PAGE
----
A bit, at least for the parts of Brazil where I was (Rio, Sao Paulo, Fortaleza). I went to lots of samba and forro and choro, and some more experimental and electronic shows. I always get a lot out of listening to latin pop radio and the DIY scenes whose tunes end up on the blog Club Fonograma.


You’re working on an album right now, is that true? And I’ve read the name will be “Trilingual”. What are the three languages?
We are recording but shouldn’t say yet what it will turn into. But the idea is that each of us sing in three languages each, mostly English, Portuguese, Spanish, though I’m doing a little German too. Emma and I keep on writing songs about the limits of where languages meet, and the unsettled space where they all can’t go.


Is there some sort of trans-national feeling also represents you as persons?
I know I’ve learned a lot from my dad’s experience as an immigrant (his family was from Berlin and Innsbruck), and I know we all want to play in a way that talks across borders.


TRAILS AND WAYS: “Passion is the untuneable instrument of love”


You once said you’d like to live in some sort of feminist socialist utopia in a couple of years. Would you describe yourself as a political band? Or does it happen more on an intellectual level?
I feel like there’s no such thing as an apolitical band. Like, even the attempted absence of politics is politics. JORGE BEN’s first albums were officially about soccer and sunshine but that’s totally a political act, when Caetano and Gilberto were in exile. I want social and ecological justice and I often don’t know what to do about it and that colors everything in my life, and the songs would be hollow without that being there.


Speaking of that political aspect – do you also criticize the certain lack of political interest in the indie scene?
Artists have to make their own choices about how to engage with politics – it’s not my place to tell others what to do and I don’t have many answers anyway. I do think that a lot of that scene has shied away from politics, because the ethos of the scene cares too much about seeming like they don’t give a fuck, like it’s all fun and games and rock n’ roll lifestyle. There are great other examples though. I look up a lot to TUNE-YARDS for her way of doing politically meaningful tunes and especially performance. Been really jazzed recently on ELITE GYMNASTICS and GRIMES‘ blogs too, they’re being so accountable, they really respond when they’re called out.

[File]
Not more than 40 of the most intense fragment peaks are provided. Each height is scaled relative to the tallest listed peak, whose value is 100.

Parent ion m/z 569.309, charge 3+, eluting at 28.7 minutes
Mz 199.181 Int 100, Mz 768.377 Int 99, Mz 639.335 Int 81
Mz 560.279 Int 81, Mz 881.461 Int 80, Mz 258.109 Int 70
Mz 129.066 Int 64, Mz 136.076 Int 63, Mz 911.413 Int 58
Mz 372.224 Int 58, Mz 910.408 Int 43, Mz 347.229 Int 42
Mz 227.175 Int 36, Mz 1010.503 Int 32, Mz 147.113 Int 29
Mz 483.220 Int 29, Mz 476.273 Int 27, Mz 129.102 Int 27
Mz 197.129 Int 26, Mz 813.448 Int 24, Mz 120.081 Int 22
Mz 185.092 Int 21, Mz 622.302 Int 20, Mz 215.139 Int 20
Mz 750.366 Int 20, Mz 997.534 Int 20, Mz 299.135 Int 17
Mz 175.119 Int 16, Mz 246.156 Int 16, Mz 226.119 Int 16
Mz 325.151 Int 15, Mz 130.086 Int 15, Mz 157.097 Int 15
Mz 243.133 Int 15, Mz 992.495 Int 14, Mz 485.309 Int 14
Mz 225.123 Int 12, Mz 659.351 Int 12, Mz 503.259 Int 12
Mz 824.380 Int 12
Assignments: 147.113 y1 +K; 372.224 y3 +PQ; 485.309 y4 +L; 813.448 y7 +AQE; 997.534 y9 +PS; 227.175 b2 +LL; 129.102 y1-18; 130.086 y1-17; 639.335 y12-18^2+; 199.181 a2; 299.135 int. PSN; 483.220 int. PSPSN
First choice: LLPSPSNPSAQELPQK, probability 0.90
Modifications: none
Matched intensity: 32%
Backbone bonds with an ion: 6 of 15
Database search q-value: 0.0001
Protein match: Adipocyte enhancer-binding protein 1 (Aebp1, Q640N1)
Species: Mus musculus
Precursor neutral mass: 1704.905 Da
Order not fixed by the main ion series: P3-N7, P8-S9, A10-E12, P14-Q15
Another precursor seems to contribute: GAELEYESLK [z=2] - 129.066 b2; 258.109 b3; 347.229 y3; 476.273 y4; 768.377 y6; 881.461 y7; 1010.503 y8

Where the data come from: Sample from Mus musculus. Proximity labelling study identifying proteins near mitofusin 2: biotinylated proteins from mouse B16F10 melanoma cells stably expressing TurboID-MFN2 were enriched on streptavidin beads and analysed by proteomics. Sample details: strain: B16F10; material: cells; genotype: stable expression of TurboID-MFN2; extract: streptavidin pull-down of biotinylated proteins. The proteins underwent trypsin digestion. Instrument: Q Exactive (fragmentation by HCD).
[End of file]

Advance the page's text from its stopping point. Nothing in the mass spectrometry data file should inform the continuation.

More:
You also seem to have a foundness for doing covers as you did quite a lot of them in the past. But you also like to change lyrics in them while doing it, is this true? How come this?
In jazz you call a cover a standard, in hip hop there’s the mixtape, and in rock there are all these faithful covers that feel like lifeless re-enactments to me. I think all the fun is in the conversation you have with the original, how you get into it and honor and defy it. And MIGUEL and M83‘s worlds are way different than ours, and we wanted to speak from our own.


Is it true that each of you as awesome day jobs like being surfers and stuff?
(laughs) Haha, not exactly. Between us we’ve got jobs in a landscape architecture group, as a math/science/music tutor, a health clinic admin, and a couple of desk jobs in energy companies. It’s true that Ian and Emma are gnarly surfers though.


What can we – all the people suffering the coldness of the European continent at the moment – learn from the Californian lifestyle? Are you guys more relaxed?
The weather is pretty, but weeks of blue skies can really piss you off when you feel like a downpour inside. There are these glimpses of transcendent beauty you get in sunsets over San Francisco though; no matter how you were feeling a minute before, those moments always align your vibrations with the earth and stars, if you know what I’m saying.


What do hope and passion mean to you?
Hope is the present tense of utopia. Passion is the untuneable instrument of love.